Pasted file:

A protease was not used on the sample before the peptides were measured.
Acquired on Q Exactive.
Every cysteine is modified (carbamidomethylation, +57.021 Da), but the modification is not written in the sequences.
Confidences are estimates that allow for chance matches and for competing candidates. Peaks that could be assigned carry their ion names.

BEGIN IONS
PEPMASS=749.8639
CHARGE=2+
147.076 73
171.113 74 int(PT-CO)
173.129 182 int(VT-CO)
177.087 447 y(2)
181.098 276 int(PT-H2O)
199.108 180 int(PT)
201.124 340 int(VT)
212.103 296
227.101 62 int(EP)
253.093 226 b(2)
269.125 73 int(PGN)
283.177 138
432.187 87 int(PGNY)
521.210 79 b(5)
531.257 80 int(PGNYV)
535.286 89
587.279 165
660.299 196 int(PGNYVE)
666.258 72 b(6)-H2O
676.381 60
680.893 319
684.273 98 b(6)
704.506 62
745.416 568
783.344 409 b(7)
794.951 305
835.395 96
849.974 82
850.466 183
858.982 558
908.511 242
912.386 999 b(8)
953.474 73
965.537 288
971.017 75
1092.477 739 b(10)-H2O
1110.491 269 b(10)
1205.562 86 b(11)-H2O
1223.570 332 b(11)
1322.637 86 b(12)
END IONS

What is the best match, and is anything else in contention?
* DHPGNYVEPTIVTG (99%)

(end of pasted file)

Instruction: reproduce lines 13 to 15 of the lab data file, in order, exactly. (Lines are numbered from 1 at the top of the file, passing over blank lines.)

199.108 180 int(PT)
201.124 340 int(VT)
212.103 296